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Justifying Welfare

    Magnus Paulsen Hansen – in conversation with Fiona Dukelow and Michael McGann – March 25th – 10:00 GMT


    In 2019, I published a book (The moral economy of activation) on justification of activation reforms in Denmark and France. The book used concepts from the French pragmatic sociology of Boltanski and Thévenot to build a mapping of various ‘cities of unemployment’ used to evaluate existing policies and to justify, as well as criticize, reforms. In my talk I will briefly present the framework and what insights it may shed light on at the level of public debate, at local level of public employment services, and, at a more speculative level, how to approach think about (un)employment in and after the pandemic. – Magnus

    Magnus Paulsen Hansen — Roskilde University Research Portal

    Magnus Paulsen Hansen (above) Roskilde University.

    Dr Fiona Dukelow

    Fiona Dukelow (above) University College Cork.

    Michael MCGANN | Research Fellow | PhD, M.A., B.A. (hons) | National University of Ireland, Maynooth, Maynooth | NUI Maynooth | Department of Sociology

    Michael McGann (above) Maynooth University.


    Each seminar was recorded and featured one or more readings, please find these below.

    Click here to view the recording.


    Magnus began his presentation by stating that he had a number of different aims with his book: to take morality seriously; to take the public debates around welfare seriously; and to explore and examine why there has been a turn to punishment of the unemployed in the recent past. Magnus found that the answers to these questions had to do with justification. If you cannot justify sanctions or other active labour market policies – then you cannot have strong welfare activation policies.

    Magnus found the book ‘On Justification’ very helpful for his own work
    Latter 4 cities justify aggressive welfare reforms

    Magnus has found that many of the contemporary justifications for welfare reform are analogous to chemotherapy – we must ‘cure’ the unemployed at any cost. With this we get a proliferation of activation techniques which are focused on getting the unemployed back to work – by any means necessary. This takes the form of a delicate moral economy which all participants (from caseworker to unemployed) are constantly (re)negotiating.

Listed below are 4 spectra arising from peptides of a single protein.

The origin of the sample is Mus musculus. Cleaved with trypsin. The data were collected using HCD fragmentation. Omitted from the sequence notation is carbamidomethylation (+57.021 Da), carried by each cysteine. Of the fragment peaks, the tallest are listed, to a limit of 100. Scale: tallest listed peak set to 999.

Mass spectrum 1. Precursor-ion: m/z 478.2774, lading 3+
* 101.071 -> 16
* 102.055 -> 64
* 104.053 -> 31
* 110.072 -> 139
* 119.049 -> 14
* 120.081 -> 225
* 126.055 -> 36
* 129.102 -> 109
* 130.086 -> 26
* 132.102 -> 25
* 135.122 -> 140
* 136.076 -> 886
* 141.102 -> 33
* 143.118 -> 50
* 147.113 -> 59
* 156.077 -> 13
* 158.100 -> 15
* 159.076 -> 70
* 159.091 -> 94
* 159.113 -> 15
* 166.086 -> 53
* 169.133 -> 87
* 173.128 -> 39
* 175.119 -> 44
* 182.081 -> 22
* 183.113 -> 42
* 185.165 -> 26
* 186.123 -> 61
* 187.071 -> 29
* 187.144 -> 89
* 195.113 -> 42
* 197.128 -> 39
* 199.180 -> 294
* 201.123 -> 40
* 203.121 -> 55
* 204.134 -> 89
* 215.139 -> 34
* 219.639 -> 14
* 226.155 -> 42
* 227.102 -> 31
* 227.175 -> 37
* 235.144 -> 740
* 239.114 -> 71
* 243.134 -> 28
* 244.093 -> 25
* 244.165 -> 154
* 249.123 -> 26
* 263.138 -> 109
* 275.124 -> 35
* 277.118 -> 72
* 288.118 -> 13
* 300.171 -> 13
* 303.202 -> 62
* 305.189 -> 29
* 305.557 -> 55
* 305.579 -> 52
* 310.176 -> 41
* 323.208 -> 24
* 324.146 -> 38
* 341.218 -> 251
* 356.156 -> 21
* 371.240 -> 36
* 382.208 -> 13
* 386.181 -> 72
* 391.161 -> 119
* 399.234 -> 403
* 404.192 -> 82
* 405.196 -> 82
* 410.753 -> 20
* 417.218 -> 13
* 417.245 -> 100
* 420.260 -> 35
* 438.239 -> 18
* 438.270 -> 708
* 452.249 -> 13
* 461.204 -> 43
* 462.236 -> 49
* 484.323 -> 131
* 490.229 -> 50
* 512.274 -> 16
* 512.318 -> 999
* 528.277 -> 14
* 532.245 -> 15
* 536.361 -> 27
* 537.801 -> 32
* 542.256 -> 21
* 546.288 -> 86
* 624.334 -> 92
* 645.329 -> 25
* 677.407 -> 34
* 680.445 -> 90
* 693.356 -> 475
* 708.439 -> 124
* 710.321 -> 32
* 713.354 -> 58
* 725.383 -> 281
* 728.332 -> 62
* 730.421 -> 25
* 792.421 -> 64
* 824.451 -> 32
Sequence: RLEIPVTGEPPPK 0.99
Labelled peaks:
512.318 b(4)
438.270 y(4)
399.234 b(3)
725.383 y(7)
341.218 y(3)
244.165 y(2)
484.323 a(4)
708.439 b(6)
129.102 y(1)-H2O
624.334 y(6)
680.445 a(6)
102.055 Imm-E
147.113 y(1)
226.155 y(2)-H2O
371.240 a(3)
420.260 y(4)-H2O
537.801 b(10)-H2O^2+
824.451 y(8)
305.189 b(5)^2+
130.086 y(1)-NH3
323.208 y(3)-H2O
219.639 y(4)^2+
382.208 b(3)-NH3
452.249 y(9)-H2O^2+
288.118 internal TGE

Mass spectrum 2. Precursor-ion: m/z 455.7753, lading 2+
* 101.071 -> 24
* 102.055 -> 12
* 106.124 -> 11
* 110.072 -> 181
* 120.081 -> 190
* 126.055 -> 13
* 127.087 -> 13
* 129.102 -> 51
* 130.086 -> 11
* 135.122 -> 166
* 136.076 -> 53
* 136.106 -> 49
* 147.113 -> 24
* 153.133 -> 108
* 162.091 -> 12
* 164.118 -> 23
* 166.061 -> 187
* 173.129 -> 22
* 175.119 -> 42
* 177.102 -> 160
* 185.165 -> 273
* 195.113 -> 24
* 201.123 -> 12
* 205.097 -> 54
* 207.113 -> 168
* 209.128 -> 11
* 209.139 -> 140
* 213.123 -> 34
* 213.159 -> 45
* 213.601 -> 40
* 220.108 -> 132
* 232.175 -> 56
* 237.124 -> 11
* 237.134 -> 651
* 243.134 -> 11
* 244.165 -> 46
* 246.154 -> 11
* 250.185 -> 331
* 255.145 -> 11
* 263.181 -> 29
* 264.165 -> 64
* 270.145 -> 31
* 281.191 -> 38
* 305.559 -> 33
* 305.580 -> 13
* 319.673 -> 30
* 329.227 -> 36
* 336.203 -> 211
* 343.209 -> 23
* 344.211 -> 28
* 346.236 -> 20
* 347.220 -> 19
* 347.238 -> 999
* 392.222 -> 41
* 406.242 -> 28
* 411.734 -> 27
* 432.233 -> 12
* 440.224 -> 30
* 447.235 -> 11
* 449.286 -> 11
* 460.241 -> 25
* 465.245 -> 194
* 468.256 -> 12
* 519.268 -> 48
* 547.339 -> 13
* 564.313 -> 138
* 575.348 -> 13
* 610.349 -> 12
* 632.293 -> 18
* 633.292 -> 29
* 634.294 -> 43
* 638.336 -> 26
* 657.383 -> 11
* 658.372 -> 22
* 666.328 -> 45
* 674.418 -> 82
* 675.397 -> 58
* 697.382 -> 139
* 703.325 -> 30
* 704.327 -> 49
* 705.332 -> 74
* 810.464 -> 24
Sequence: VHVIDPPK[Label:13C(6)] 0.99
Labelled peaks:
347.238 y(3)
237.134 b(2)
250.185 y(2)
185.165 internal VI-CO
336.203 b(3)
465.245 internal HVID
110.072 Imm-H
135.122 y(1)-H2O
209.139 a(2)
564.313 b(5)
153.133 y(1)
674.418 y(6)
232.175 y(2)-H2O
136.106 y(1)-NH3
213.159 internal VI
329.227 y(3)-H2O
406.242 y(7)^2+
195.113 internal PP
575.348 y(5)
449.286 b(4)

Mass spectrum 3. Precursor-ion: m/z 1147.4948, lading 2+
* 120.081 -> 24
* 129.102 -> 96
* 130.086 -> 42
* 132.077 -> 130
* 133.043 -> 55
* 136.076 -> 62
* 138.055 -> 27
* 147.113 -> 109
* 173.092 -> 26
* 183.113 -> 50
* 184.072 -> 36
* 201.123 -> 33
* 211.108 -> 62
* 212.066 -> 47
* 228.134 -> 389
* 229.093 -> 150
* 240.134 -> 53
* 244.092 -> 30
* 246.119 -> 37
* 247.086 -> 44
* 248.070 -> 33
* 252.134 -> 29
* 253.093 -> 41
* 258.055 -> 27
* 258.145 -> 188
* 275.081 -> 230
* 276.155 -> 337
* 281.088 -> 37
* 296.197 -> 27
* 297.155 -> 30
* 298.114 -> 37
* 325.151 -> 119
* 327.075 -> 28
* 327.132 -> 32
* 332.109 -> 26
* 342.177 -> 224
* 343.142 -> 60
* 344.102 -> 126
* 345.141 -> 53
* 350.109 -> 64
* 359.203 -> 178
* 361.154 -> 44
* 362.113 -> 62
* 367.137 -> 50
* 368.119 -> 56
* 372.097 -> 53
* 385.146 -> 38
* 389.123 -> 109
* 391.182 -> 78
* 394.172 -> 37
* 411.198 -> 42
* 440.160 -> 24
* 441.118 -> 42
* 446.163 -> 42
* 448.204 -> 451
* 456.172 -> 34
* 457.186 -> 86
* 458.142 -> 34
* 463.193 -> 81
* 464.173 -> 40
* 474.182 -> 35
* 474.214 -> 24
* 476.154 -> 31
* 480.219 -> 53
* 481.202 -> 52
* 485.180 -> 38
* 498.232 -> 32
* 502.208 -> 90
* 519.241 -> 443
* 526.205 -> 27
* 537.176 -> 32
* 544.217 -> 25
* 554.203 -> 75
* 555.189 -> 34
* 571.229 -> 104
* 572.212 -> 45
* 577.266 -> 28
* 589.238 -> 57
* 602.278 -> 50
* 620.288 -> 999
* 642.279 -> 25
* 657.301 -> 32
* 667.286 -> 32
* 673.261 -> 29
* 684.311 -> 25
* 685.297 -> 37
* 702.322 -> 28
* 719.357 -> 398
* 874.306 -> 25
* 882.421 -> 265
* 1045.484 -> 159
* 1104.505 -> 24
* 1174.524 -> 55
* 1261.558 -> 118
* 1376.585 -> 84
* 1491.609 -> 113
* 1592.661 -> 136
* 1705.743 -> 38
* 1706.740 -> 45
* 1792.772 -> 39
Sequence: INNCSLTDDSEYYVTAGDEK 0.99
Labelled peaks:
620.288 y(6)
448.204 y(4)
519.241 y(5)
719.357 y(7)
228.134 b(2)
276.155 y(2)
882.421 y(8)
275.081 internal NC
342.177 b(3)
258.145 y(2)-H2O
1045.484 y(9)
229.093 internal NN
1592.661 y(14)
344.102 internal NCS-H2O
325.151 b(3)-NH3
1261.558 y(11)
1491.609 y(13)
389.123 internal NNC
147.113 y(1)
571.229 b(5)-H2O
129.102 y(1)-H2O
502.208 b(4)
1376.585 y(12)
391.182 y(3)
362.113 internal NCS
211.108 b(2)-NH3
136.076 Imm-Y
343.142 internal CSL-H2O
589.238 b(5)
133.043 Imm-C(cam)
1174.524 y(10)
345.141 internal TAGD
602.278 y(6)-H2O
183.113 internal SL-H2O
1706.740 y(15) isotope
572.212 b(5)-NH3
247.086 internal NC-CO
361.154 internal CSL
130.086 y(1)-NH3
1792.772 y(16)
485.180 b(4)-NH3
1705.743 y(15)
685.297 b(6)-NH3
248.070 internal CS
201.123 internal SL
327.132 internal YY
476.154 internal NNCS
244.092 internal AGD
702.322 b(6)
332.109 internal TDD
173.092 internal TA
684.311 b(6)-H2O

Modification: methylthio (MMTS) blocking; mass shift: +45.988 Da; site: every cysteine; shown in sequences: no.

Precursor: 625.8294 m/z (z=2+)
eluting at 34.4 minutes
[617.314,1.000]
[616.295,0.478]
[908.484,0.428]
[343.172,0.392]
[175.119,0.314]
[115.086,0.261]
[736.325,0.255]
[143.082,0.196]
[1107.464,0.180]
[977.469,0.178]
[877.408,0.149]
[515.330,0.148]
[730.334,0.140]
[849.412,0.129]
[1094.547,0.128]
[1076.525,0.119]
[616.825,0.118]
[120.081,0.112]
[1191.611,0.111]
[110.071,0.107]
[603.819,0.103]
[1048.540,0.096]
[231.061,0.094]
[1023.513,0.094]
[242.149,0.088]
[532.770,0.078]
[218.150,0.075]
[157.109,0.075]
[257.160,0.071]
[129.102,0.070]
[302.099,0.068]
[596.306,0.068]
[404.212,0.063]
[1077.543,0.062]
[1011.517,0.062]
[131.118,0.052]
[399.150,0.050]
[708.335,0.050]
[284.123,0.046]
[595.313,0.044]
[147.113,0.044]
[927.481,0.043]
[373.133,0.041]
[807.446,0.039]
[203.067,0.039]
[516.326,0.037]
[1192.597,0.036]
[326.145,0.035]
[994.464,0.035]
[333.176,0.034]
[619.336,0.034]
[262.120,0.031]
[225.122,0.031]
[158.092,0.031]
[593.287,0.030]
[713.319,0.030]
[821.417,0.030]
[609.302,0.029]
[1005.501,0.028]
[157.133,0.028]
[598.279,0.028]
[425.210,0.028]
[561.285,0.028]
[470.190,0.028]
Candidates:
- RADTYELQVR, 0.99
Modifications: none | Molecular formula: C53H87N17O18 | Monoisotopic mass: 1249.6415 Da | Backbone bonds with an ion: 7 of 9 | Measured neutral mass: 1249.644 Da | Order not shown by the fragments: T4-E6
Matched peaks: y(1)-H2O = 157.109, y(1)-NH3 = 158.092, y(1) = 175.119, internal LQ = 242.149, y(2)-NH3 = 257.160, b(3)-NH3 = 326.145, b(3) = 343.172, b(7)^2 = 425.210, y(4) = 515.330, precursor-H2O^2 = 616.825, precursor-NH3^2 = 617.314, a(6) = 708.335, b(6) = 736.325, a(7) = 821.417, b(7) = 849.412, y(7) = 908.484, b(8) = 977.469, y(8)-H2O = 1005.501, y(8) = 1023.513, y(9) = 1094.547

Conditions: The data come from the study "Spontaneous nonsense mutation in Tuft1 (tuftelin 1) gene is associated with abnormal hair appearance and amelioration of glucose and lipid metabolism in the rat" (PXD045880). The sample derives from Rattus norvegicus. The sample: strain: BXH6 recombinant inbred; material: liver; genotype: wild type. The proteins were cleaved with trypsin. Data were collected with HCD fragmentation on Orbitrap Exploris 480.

Fiona Dukelow responses to Magnus’ presentation
    Michael McGann responds

    Predominately Magnus calls attention to the latter 4 of the ‘cities’ in the above table. That is to say that many States have adopted strategies of incentivising the unemployed; a paternalistic governing of the unemployed; investment in the unemployed; or modifying the activities of the unemployed. All four of these perspectives see the unemployed individual as at fault for their situation, and in need of some kind of intervention or change such that they will be able to get a job. At the end of the talk Magnus, Fiona and Michael elegantly returned us to where we started – by pointing out that none of these would be possible without the complex web of justifications which bind unemployment to its moral roots.

    Previous seminar: Ray Griffin & Tom Boland – The Reformation of Welfare.

    Next seminar: Theresa O’Keefe, Aline Courtois & Teresa Crew – Precarity.

    We would like to express our gratitude to the European Union for funding this event.

    The Economy and Society Digital Summer School 2021

    DateTime (GMT)Event / TopicSpeakersRecording Link
    --Main Archive Page--Full Playlist
    February 23rd16:00Ideas Lying AroundNidesh Lawtoo & Lynne LaytonLink
    March 4th16:00The Great ReversalElizabeth AndersonLink
    March 9th10:00Economy Theology and MarketisationStefan SchwarzkopfLink
    March 11th10:00Economic Theology and GovernanceMitchell DeanLink
    March 16th16:00Jobseeking & the Labour MarketIlana GershonLink
    March 23rd 10:00The Reformation of WelfareRay Griffin & Tom Boland Link
    March 25th10:00Justifying WelfareMagnus P. Hansen., Fiona Dukelow, Michael McgannLink
    April 13th10:00Precarity and Precarious WorkTheresa O'Keefe, Aline Courtois & Teresa CrewLink
    April 15th16:00The Datafication of WelfareLina Dencik & Ray Griffin & HecatLink
    April 20th16:00Street-Level WelfareEvelyn Brodkin, Mary Murphy, Joe Whelan
    April 22nd10:00Fairground CapitalismArpad SzakolczaiLink
    April 27th10:00Work & The Gig EconomyAlex WoodLink
    April 29th10:00Rationalities and Moral Economies in Illicit Drug MarketsAngus BancroftLink
    May 6th10:00Good Models and Positive MimesisKieran KeohaneLink
    May 10th/11th 20:00/10:00The Leviathan of RationalityDamian O'DohertyLink